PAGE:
3D Design with Graphics

This course is all about design and turning your ideas into products for everyday use. If you like drawing, sketching and computer design this is for you. Get ready to manufacture your inventions in wood, plastic, metal and other materials.

During the course you will build up a range of graphic illustration skills to be able to create your own designs as 3D models. These skills will range from pencil and rendered sketches through to using sophisticated software packages such as SketchUp, Photoshop, 2D Design, Artisan and Shaderlight. You will be trained to use our 3D studio tools and machinery — from simple hand tools to use of the laser and 3D printer. During the course you will have the freedom to choose your major design project, which could be architectural, interior design, products, sports equipment or jewellery.

Students can use the facilities in the department outside of timetabled lessons. This extra studio time can be used to enhance practical coursework or to learn more about our computer-aided design packages. You will have access to many trips and visits undertaken by art and design students, and some specific to your course.

The course is an excellent foundation for Higher Education and a range of career opportunities. Past students have gained degrees in a wide variety of disciplines including Product Design, Graphic Design, Sports Equipment Design and Architecture. Over the past four years about 70% of our students have gone on to university. Of these, 45% have taken design related courses. Other students have taken Art foundation courses, modern apprenticeships or gone straight into paid employment.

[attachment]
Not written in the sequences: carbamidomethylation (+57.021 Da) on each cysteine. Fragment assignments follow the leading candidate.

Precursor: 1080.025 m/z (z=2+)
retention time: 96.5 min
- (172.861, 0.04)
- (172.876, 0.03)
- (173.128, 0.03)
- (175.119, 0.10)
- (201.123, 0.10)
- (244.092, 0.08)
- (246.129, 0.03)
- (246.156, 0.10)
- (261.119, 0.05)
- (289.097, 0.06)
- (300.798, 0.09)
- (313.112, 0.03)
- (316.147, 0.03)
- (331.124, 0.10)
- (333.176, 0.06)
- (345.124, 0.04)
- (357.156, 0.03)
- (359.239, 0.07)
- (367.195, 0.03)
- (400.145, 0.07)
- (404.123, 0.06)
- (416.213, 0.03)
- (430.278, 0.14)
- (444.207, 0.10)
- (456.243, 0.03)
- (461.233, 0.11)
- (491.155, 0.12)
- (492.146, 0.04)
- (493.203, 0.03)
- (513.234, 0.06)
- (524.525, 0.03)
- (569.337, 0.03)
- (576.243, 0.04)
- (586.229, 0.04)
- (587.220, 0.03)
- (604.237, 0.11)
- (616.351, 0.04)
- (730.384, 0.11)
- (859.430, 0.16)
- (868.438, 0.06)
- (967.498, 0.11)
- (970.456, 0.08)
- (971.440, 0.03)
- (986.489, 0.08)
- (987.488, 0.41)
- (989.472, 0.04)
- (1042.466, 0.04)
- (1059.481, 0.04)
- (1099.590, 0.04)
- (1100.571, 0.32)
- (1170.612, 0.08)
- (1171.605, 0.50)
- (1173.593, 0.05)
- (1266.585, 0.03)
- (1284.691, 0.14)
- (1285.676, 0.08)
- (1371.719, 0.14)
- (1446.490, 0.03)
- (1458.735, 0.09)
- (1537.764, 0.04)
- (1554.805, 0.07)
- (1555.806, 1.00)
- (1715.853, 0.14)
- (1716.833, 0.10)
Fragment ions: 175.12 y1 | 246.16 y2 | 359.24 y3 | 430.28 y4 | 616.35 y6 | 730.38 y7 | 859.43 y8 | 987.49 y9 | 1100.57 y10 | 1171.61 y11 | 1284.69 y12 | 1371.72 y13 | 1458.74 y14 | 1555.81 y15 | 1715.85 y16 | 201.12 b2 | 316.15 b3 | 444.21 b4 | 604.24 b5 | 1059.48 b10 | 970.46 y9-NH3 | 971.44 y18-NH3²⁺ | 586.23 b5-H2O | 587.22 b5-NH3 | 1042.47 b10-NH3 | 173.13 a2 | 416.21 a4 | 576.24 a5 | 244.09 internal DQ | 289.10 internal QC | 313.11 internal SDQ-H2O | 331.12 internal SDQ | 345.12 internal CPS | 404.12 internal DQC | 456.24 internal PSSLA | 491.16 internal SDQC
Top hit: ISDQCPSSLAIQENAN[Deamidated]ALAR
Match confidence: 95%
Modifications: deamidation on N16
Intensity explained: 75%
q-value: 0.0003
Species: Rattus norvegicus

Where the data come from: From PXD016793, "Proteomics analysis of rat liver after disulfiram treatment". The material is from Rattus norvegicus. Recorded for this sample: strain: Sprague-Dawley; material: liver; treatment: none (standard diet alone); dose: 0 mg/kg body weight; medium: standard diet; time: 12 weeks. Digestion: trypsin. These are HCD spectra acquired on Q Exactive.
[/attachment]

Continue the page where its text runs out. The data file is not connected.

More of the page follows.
Personal investigation – Coursework – 60% of marks

Externally set assignment – 40% of marks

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In the first year of study students are given a wide range of small projects that equip them with the skills needed to independently undertake their second year. These projects will teach the students how to use the workshop, present and model ideas and use machines such as the laser cutter and 3D printer. Students will also be taught how to use computer software such as Photoshop, Illustrator and Sketchup alongside developing traditional skills such as drawing and photography.

Having completed their first year students can then specialise in their chosen field of design in their second year. This takes the form of a five month project and students would be expected to produce a folder of work to accompany a final made piece/model. Past projects have evolved around architecture, product design, interior design, graphic design and furniture design alongside more unusual undertakings such as theatre set design and computer game art. It is entirely up to the student which discipline they undertake. In the February of the second year students will be given an externally set assignment unit. Again, students are free to choose which design discipline they undertake this in.

The externally set assignment expects the students to produce a folder of coursework/design ideas to accompany a final made piece/model. This final piece must be made within 15 hours controlled time but the folder of coursework takes place over February, March and April. The 15 hour controlled exam takes place in late April.

Use the internet and books to read about the Bauhaus Design Movement.

Study Level

A Level

Exam Board

Eduqas

Contact Details

Mr S Davies

Head of Department

davies_s@sjd.ac.uk